Lorenzo Johnson is the sort of creative wunderkind who converts everything he touches into gold. Like his professional peers, his success in the music biz has hinged upon his knack for being good at whatever he needs to be good at.
Brought up in a musically supportive household, Johnson had the opportunity to try out whatever instrument struck his fancy—and it turned out there were many. While keyboards are his first love and primary mode of musical expression, Johnson's also an adept bassist and percussionist. His certificate earned from the Omega School of Applied Arts and Sciences allowed Johnson to add producer, manager, and mix engineer to his resume's bullet points.
Combine a golden ear with an insatiable drive to learn, surround it by a supportive environment, and add a formal education and more than a dash of fashion sense, and it’s no surprise that the world has indeed taken notice of Lorenzo Johnson. The Alexandria, Virginia, native’s songwriting and production chops have contributed to chart-climbing albums, including Maysa Leak's Metamorphosis, which reached #1 on the Billboard Top Contemporary Jazz chart and received a Soul Train Award. Eric Darius' album Goin' All Out reached the #1 slot on the Billboard Smooth Jazz chart. Two of Johnson's album productions for Ledisi, Lost & Found and Turn Me Loose, charted at #10 and #1, respectively, on Billboard's U.S. R&B chart. Those last two Ledisi albums earned Grammy nominations, too.
Johnson has cultivated a client list that reads like a call sheet from the set of a documentary on contemporary urban talent. As a session keyboard player, Johnson has recorded with Ledisi, Maysa, Chuck Brown, Jazz of Dru Hill, Salt-n-Pepa, Eric Darius, Tony Terry, and The U.S. Naval Academy Gospel Choir, as well as much session work for Black Entertainment Television (BET).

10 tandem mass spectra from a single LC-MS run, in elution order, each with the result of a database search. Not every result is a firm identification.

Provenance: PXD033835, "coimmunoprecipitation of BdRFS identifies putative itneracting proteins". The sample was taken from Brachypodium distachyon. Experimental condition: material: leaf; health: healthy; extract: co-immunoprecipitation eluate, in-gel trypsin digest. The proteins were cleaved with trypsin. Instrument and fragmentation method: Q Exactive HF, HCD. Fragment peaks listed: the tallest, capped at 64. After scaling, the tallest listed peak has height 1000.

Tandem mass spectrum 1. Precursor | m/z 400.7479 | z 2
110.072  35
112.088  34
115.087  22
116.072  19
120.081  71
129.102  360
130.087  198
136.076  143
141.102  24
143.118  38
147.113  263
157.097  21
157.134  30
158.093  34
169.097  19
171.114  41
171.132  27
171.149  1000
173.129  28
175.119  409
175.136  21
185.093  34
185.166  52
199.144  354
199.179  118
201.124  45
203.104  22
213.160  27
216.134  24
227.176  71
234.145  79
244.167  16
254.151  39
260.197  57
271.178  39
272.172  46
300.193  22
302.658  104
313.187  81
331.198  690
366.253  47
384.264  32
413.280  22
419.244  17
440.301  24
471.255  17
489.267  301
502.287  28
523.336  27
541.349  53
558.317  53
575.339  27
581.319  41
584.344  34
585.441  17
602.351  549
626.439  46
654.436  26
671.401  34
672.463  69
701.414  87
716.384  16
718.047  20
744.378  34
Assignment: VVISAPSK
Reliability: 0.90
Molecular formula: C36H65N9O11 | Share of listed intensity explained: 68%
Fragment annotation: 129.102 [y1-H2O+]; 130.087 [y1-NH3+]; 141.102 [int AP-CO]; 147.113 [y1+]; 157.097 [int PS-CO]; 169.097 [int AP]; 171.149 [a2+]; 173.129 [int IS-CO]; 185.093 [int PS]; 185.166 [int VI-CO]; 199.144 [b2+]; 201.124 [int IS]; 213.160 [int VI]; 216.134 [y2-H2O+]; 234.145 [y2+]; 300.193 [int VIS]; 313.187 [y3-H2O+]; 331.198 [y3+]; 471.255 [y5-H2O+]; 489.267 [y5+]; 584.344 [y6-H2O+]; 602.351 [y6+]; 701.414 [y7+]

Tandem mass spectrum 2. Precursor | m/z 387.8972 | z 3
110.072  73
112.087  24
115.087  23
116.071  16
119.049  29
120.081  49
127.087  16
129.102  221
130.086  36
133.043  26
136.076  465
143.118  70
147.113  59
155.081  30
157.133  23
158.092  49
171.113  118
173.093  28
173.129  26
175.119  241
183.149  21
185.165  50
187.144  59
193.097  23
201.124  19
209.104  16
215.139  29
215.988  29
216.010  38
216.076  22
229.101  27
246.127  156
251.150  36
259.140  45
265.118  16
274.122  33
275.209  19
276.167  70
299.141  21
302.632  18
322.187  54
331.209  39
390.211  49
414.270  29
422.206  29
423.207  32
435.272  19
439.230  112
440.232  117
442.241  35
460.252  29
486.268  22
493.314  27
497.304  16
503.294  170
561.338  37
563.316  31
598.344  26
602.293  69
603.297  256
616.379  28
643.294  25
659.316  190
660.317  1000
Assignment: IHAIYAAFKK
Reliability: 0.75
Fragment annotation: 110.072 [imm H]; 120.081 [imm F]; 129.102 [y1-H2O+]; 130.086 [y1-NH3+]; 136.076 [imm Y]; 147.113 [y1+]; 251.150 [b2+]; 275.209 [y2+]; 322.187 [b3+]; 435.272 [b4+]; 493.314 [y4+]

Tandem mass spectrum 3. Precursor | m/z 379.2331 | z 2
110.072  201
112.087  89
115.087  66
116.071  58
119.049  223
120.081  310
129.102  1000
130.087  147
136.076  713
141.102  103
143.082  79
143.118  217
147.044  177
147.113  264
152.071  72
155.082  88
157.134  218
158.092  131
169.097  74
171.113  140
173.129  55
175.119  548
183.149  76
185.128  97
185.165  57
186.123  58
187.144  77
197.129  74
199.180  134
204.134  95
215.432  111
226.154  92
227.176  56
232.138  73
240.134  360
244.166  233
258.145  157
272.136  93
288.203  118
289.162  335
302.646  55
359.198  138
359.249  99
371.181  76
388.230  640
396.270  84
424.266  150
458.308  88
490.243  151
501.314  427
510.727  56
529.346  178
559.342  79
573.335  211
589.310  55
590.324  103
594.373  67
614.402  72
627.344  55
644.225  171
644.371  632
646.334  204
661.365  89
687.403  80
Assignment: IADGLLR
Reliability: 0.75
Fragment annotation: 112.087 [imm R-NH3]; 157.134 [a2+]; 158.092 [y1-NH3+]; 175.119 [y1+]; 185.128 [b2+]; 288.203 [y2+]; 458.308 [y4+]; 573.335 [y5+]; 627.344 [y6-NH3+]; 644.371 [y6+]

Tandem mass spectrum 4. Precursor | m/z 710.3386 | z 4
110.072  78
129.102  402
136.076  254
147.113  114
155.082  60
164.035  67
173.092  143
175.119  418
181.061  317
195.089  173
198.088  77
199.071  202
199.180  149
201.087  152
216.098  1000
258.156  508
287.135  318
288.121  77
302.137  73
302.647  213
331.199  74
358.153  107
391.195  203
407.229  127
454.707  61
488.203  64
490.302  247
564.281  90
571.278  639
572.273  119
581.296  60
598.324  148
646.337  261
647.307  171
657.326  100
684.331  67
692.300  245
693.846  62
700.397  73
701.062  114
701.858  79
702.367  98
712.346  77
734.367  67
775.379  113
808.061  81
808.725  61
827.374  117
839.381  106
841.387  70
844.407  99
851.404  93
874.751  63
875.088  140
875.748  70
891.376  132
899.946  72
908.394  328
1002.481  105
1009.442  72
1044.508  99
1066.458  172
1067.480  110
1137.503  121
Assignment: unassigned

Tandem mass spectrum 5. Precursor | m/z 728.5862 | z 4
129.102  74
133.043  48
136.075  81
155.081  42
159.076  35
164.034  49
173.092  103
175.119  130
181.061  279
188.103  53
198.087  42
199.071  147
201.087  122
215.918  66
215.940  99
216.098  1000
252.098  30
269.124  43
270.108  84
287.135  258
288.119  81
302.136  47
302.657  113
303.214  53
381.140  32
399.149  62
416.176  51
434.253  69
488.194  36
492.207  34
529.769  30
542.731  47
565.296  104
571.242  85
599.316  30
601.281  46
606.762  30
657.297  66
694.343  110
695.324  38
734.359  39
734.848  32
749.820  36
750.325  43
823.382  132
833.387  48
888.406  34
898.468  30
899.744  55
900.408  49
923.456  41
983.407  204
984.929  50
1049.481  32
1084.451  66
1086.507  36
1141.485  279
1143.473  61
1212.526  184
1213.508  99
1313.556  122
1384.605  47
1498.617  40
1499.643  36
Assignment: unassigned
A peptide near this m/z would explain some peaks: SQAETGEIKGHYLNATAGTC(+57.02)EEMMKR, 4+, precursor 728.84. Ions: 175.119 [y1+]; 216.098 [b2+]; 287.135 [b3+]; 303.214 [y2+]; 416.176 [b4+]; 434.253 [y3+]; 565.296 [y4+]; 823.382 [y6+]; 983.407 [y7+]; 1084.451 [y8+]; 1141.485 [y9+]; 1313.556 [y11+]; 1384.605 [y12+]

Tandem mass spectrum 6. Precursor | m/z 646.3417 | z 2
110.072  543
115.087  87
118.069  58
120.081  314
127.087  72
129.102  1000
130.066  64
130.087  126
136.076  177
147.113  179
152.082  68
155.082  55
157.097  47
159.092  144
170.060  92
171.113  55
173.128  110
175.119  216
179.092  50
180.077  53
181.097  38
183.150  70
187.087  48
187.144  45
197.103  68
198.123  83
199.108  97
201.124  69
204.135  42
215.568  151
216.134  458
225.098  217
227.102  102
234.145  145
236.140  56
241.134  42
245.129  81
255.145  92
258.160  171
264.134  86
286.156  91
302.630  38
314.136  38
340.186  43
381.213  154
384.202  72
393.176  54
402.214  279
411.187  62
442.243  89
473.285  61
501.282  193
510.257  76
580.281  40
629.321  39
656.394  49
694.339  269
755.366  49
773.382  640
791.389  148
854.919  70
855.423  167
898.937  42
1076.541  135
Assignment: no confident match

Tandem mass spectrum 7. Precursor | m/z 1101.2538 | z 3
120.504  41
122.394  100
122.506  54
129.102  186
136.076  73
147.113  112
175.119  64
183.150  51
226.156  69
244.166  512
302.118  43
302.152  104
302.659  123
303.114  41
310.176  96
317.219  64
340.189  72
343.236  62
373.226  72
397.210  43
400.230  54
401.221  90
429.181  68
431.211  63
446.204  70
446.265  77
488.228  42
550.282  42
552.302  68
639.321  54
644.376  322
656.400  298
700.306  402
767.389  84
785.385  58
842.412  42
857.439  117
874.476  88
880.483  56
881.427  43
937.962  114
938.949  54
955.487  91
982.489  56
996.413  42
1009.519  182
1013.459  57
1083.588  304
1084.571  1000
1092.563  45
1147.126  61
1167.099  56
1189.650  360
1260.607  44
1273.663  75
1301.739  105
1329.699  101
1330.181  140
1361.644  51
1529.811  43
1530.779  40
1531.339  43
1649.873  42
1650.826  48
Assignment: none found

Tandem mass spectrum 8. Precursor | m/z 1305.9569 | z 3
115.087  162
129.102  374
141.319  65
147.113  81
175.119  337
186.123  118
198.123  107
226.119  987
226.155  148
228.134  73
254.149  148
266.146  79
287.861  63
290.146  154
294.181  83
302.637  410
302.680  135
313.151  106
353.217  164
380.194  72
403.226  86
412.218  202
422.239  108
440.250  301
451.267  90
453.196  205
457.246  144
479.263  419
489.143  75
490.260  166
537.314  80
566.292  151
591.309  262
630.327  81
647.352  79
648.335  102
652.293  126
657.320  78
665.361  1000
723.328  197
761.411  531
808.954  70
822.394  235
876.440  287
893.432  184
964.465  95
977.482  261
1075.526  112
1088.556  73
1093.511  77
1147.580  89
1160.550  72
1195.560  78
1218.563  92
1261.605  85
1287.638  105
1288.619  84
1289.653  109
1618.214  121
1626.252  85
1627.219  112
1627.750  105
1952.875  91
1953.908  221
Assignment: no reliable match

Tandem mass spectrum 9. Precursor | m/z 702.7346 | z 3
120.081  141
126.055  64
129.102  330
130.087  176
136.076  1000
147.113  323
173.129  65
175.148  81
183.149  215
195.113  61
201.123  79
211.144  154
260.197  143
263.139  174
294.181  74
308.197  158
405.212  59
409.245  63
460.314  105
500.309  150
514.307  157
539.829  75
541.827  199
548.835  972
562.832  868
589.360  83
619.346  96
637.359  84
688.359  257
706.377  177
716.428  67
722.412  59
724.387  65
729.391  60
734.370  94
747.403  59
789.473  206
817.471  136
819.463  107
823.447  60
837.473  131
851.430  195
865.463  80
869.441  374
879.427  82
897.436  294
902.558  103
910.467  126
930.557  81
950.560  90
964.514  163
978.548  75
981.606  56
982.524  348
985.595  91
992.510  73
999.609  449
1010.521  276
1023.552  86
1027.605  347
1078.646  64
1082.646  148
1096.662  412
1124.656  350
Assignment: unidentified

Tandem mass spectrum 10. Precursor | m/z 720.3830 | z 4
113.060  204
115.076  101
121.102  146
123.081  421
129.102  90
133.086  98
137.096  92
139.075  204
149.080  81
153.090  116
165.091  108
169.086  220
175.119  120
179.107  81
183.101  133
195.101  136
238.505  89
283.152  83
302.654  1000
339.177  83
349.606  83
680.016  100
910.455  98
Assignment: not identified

As an authority on the ivories, Johnson has performed alongside world-renowned artists, including Ledisi, Regina Belle, Biz Markie, Chuck Brown, Beverly Crawford, Mr. Cheeks, CeCe Peniston, Glenn Jones, Twinkie Clark, and Norman Hutchins.
Of late, Johnson managed to squeeze production of a solo record into his obviously tight schedule. Things Are Looking Up (2011) is a diverse slab of mostly instrumental jazz/funk/rock fusion that gets its sonic hooks into your brain and hips and sets both into motion. For production of this effort, Johnson turned to PreSonus Studio One Professional.
“My first encounter with PreSonus products,” recalls Johnson, “was at a friend’s preproduction studio. I was called in to track vocals on a session, and the FireStudio Mobile was used as the audio interface. At first, I was a little concerned because I didn’t know what sort of quality to expect from such a compact device. Shortly after the session, I was amazed at the sound quality that came from such a small interface. From that point on, I was a believer in PreSonus.”
“Some years later,” Johnson continues, “my trusted sales associate of many years at my local music store recommended that I check out PreSonus Studio One. I was reluctant at first, because I did not want to have to learn a new DAW, but after his demonstration of Studio One showed me how easy it was, I installed it on my laptop and took it on the road with me straight away.”
The portable power suits Johnson well. “While touring, I compose on buses, in hotels and in airports,” he says, “but I'm also able to record. The FireStudio Mobile is great for tracking instrumentalists or vocalists while I’m on the road; I'm even able to present finished songs to an artist from the road! I couldn't do that without Studio One and the FireStudio Mobile.”
“When composing on the go,” continues Johnson, “I really don’t use many third party plug-ins. Studio One's Presence provides the sounds I need to complete my ideas. After tracking my virtual instruments, I incorporate more live elements—guitar, bass, horns, etc.—and it's enough to bring the simplest song to life. When I use external synths, I rarely use MIDI I/O; I just record them live, straight to audio tracks. I've even begun to incorporate the FireStudio Mobile for live use in songs that require extra vocal or music tracks.”
“I ended up getting on one of the biggest recordings of my career (Ledisi's This Christmas) by having my gear with me on the road. So with Studio One and the Fire Studio Mobile, touring has presented unexpected recording opportunities.”